Exelon Corp. will begin evaluating hydrogen production next year at one of its nuclear plants in New York, part of a growing push to use the most abundant element in the universe as a source of carbon-free power.
The Chicago-based company received a grant from the U.S. Energy Department to “explore the potential benefits of onsite production” at its Nine Mile Point facility north of Syracuse, Chief Executive Officer Chris Crane said Wednesday during a conference call
Governments worldwide are exploring hydrogen as a tool to fight climate change because the fuel can be burned in turbines or fed through fuel cells to generate electricity without producing greenhouse gases. Nuclear plants can play a role in the so-called hydrogen economy because surplus heat or electricity can be used to make hydrogen, which can be stored until its needed.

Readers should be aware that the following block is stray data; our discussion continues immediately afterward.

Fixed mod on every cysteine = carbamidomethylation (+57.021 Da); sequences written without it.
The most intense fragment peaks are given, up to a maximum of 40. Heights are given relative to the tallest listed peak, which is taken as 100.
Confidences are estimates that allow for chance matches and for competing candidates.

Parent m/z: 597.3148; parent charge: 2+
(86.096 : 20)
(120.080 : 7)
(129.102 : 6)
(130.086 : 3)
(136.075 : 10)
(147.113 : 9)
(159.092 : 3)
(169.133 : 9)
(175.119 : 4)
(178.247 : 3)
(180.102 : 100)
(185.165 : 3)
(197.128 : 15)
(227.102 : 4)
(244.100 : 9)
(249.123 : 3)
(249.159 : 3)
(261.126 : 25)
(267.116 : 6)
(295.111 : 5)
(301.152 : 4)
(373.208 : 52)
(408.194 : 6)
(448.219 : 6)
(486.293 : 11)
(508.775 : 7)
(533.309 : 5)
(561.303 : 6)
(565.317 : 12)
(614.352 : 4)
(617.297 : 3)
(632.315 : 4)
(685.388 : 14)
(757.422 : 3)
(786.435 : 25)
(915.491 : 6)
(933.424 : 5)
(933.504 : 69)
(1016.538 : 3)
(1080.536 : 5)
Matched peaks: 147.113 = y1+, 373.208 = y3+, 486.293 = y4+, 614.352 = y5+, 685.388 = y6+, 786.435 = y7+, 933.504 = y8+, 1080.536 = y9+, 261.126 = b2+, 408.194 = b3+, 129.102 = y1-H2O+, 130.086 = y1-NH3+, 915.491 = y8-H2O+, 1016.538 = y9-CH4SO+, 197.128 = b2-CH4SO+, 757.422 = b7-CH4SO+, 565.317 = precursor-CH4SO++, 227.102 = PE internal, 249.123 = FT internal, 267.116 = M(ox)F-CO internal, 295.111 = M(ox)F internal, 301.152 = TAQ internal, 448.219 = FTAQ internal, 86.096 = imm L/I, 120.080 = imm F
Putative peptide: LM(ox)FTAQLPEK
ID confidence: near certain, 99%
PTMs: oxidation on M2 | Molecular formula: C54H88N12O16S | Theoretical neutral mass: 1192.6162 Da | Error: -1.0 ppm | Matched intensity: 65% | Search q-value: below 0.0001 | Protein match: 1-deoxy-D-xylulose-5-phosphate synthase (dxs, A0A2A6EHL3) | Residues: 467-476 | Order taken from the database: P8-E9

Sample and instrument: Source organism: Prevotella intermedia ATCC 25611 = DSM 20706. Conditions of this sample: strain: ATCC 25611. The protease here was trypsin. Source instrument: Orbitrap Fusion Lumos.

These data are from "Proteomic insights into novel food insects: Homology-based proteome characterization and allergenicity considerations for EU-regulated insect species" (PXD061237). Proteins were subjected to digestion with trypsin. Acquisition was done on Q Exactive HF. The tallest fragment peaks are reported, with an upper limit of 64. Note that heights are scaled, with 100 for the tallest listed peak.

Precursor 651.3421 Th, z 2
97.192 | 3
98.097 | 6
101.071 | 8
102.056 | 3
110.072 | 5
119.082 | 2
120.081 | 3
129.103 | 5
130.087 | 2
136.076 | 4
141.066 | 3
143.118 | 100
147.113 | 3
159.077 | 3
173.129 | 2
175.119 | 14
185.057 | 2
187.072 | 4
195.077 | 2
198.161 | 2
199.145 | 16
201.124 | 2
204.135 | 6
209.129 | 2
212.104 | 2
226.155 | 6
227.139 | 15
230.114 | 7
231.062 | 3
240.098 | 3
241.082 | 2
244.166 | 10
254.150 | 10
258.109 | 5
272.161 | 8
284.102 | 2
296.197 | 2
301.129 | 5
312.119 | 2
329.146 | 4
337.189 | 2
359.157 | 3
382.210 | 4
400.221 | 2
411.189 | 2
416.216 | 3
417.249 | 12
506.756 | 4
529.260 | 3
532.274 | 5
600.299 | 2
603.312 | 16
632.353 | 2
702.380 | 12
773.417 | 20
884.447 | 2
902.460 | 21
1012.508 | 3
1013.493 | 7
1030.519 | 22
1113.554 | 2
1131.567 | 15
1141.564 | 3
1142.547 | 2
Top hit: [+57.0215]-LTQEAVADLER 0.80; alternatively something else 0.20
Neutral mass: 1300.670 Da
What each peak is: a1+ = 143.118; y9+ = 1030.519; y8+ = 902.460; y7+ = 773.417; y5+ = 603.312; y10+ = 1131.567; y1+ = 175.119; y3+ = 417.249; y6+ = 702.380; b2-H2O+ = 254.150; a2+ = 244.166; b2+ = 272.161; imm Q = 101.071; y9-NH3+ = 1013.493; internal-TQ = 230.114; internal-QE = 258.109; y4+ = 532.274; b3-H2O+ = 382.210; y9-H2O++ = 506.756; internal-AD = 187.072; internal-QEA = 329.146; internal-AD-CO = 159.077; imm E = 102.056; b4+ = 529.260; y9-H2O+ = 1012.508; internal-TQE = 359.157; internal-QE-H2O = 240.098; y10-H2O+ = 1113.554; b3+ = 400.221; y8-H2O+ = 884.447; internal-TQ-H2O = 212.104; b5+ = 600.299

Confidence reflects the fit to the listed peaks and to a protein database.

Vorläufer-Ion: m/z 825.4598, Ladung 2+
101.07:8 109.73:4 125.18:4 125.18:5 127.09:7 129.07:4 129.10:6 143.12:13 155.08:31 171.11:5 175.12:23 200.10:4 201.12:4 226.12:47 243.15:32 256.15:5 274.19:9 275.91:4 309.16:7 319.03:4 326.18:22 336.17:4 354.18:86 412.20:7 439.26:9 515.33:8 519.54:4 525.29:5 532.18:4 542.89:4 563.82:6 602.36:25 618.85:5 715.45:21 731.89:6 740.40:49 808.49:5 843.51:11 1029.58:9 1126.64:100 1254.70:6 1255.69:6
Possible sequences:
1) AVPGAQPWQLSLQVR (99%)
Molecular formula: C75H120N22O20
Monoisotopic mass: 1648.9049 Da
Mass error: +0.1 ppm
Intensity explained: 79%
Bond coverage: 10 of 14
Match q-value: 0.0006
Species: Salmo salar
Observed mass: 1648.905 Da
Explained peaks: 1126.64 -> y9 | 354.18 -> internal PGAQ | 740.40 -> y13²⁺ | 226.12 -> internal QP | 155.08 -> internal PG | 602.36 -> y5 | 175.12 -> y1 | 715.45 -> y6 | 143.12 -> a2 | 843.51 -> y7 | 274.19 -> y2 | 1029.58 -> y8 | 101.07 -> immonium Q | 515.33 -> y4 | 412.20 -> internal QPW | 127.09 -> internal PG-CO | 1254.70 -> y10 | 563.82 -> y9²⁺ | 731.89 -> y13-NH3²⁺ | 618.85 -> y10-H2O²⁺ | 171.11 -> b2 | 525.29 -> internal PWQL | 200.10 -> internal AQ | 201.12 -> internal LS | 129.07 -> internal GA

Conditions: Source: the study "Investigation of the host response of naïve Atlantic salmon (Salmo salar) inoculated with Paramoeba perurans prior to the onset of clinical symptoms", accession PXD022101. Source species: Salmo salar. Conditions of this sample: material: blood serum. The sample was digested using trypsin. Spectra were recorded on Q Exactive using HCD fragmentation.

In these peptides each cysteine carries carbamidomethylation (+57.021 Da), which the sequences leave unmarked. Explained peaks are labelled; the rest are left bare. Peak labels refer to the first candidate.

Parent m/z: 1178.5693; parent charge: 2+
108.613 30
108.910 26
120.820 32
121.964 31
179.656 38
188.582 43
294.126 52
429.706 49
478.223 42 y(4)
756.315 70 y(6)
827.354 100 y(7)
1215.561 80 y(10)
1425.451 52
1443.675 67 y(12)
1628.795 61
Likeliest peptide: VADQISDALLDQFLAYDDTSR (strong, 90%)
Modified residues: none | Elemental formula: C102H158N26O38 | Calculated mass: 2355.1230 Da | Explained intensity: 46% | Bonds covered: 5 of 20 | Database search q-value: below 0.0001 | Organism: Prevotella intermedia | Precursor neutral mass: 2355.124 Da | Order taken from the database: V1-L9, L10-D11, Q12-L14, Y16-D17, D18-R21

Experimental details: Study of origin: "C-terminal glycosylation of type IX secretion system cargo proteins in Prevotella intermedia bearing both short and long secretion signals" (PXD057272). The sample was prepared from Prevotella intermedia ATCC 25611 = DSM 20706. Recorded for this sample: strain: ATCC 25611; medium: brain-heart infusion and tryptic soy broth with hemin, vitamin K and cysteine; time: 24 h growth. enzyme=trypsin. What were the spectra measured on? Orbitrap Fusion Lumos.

“Hydrogen will be key in helping the nation address the climate crisis and nuclear plants can play a vital role in this production,” Crane said.
The project is expected to evaluate the production, storage and use of hydrogen, with the goal of demonstrating its commercial viability. Exelon, the biggest U.S. nuclear plant operator, plans to look at ways to use heat to make the fuel, different ways to store it and the metallurgy that may be needed for pipelines.
Ultimately, Exelon is interested in “using a nuclear plant for something more than electricity,” Crane said. “You get all that waste heat and steam that can be redirected into the development of very efficient hydrogen.”